“Theranostics” is a combination of diagnostics and therapy in medicine. It can be useful, e.g., in cancer treatment. Most theranostic prodrugs reported to date rely on the release of the active chemotherapeutic agent accompanied with a fluorescence signal. Chemiluminescence, however, would be more sensitive than fluorescence because of its high signal-to-noise ratio.
Doron Shabat, Tel Aviv University, Israel, and colleagues have developed a theranostic prodrug with a chemiluminescence effect. As a model system, the team prepared a prodrug (pictured) from the chemotherapeutic agent monomethyl auristatin E, which is designed for activation by β‐galactosidase. The activation of the prodrug in the presence of β‐galactosidase was accompanied by the emission of a photon in the green region of the spectrum.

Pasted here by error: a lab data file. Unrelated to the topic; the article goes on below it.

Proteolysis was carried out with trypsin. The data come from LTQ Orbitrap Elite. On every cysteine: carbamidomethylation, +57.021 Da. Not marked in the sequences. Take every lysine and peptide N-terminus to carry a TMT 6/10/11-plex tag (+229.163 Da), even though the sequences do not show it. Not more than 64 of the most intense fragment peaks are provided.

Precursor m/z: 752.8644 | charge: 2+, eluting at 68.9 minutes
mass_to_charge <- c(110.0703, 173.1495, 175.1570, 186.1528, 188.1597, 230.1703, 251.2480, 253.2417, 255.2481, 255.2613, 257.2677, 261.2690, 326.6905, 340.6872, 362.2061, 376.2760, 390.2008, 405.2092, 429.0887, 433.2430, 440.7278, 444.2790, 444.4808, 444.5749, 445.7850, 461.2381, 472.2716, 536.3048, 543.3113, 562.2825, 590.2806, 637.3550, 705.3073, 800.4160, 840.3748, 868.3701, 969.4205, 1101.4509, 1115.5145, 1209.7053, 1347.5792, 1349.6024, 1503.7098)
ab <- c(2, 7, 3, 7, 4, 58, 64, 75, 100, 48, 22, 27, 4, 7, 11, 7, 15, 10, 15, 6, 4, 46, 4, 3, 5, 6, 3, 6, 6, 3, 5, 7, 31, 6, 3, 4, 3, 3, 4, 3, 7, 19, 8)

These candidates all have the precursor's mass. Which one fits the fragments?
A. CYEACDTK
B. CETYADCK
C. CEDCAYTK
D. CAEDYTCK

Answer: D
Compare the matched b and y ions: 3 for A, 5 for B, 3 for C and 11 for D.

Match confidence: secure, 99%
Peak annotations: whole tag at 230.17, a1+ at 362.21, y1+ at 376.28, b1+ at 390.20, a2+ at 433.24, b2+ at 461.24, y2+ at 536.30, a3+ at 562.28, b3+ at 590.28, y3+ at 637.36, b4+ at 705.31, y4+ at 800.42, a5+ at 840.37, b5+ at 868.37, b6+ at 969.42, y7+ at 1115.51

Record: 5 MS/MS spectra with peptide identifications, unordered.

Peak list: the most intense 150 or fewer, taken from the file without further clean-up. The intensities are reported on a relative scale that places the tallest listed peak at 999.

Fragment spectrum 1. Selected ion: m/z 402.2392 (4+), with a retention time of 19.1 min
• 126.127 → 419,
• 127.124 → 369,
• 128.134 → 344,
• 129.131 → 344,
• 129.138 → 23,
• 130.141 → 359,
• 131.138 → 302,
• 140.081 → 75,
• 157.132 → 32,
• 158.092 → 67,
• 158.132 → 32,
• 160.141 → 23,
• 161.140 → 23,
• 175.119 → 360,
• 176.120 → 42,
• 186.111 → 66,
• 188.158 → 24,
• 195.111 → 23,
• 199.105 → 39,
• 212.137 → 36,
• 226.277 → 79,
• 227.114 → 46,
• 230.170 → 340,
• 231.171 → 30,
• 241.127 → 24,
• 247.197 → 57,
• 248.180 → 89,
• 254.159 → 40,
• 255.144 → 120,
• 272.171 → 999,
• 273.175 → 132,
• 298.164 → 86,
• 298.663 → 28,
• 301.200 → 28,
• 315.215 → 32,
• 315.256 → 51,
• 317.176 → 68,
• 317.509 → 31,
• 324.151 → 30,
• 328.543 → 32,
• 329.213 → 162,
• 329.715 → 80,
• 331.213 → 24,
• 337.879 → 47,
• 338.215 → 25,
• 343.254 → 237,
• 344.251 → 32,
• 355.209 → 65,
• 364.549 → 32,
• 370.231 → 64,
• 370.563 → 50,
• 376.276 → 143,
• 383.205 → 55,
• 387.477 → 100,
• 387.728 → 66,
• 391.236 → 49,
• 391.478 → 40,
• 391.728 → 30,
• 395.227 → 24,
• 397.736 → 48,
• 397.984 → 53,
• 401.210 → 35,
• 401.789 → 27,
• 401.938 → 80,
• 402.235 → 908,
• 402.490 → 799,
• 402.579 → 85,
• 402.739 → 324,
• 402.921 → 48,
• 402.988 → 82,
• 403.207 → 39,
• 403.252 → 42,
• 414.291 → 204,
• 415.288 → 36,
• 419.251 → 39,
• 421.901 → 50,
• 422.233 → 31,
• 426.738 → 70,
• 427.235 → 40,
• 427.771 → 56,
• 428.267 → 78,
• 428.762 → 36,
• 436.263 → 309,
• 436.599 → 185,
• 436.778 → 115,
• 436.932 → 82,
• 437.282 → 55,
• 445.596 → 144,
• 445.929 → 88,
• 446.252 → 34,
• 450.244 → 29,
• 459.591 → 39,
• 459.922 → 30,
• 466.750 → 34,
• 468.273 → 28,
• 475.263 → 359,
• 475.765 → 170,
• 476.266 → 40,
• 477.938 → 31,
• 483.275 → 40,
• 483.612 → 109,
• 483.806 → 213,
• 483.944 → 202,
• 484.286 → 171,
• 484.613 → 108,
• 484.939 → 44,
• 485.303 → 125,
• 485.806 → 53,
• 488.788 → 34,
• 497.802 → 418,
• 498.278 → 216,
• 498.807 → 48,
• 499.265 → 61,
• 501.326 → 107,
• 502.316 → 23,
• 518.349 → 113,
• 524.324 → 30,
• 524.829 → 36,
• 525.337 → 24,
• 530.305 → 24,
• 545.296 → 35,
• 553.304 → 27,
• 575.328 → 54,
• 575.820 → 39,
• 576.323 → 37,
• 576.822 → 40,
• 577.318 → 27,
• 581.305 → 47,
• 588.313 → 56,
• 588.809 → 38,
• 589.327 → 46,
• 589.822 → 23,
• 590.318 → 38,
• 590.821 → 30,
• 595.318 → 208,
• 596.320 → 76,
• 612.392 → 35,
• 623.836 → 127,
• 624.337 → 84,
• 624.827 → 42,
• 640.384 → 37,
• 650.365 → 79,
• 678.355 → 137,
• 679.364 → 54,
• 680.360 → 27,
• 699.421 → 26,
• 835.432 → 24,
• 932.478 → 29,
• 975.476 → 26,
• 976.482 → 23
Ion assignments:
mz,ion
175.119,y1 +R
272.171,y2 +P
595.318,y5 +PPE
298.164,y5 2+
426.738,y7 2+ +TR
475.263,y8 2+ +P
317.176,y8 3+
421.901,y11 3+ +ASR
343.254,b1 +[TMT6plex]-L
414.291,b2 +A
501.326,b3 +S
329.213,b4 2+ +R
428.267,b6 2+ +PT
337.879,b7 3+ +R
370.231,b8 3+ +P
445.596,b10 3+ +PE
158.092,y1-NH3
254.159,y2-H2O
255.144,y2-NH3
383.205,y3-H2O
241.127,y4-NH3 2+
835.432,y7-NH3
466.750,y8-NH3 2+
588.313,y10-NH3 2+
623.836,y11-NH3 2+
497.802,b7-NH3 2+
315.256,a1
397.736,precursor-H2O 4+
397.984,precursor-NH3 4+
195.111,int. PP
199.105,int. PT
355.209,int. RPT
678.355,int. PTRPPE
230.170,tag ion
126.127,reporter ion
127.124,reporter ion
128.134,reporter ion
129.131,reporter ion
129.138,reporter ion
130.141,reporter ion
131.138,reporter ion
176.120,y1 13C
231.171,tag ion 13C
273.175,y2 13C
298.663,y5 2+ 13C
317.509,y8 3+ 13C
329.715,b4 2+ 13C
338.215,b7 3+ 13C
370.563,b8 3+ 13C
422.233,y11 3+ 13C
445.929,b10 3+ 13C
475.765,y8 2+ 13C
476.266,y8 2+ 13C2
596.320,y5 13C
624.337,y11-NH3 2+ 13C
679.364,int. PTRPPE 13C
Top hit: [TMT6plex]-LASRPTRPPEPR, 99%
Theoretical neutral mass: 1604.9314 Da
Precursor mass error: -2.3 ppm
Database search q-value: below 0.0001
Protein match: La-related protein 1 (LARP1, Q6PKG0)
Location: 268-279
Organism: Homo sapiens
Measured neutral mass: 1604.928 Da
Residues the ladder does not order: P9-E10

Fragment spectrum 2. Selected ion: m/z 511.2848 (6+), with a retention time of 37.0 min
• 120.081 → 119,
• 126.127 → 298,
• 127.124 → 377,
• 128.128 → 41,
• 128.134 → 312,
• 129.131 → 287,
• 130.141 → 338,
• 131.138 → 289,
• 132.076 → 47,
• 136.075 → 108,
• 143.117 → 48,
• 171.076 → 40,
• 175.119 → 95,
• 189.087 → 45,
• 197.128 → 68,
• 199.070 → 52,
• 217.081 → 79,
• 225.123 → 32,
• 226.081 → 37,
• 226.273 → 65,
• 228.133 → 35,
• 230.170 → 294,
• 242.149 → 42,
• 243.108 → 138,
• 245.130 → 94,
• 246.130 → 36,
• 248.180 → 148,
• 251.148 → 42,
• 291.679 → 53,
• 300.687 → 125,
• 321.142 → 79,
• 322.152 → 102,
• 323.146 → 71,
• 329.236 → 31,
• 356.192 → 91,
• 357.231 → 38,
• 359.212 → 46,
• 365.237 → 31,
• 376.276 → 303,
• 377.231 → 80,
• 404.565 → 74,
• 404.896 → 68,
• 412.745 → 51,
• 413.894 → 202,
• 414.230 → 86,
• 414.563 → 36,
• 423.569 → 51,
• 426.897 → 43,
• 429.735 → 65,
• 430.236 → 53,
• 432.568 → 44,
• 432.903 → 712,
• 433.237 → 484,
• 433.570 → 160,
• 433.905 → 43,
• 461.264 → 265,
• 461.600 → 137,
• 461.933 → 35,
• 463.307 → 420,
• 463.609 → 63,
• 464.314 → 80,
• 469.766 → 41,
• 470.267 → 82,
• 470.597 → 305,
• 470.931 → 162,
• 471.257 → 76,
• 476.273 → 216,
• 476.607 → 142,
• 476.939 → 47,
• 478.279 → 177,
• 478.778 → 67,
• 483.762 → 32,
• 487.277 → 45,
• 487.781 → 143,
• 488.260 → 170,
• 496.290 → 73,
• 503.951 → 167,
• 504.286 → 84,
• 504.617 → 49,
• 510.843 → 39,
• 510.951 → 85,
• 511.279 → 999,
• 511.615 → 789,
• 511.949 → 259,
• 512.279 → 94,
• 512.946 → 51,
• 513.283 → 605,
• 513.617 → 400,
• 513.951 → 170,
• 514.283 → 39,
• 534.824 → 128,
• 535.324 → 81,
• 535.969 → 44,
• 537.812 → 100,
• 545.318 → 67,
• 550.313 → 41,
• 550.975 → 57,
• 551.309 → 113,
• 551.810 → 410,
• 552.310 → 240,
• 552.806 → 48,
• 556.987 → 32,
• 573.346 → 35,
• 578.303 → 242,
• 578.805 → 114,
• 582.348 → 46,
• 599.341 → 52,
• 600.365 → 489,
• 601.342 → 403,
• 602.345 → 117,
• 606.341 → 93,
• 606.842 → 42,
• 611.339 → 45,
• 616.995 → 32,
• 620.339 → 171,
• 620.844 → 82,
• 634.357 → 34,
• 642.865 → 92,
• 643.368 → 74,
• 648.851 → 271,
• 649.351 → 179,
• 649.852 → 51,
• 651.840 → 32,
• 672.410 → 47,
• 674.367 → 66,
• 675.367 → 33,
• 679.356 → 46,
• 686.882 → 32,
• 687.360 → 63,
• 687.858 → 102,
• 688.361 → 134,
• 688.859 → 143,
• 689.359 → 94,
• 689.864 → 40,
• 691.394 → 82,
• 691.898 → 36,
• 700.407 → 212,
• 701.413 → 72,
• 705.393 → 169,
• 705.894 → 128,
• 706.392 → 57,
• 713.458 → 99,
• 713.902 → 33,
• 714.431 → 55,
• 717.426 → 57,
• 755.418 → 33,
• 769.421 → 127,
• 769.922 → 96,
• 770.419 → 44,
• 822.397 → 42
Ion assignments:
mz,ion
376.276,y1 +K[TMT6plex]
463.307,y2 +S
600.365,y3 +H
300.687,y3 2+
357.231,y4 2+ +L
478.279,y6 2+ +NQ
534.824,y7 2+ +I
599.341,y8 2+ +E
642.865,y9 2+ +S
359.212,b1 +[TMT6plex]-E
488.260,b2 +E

The prodrug could be used to selectively image cells that overexpress (i.e., produce a lot of) β-galactosidase in culture. The light intensities observed with increased concentrations of the prodrug were linearly correlated with decreased cell viability. Sharp chemiluminescence images of enzymatic activity in mice with β-galactosidase-overexpressing tumors could also be produced.
- Real-Time Monitoring of Prodrug Activation by Direct-Mode of Chemiluminescence,
Doron Shabat, Samer Gnaim, Anna Scomparin, Sayantan Das, Ronit Satchi-Fainaro,
Angew. Chem. Int. Ed. 2018.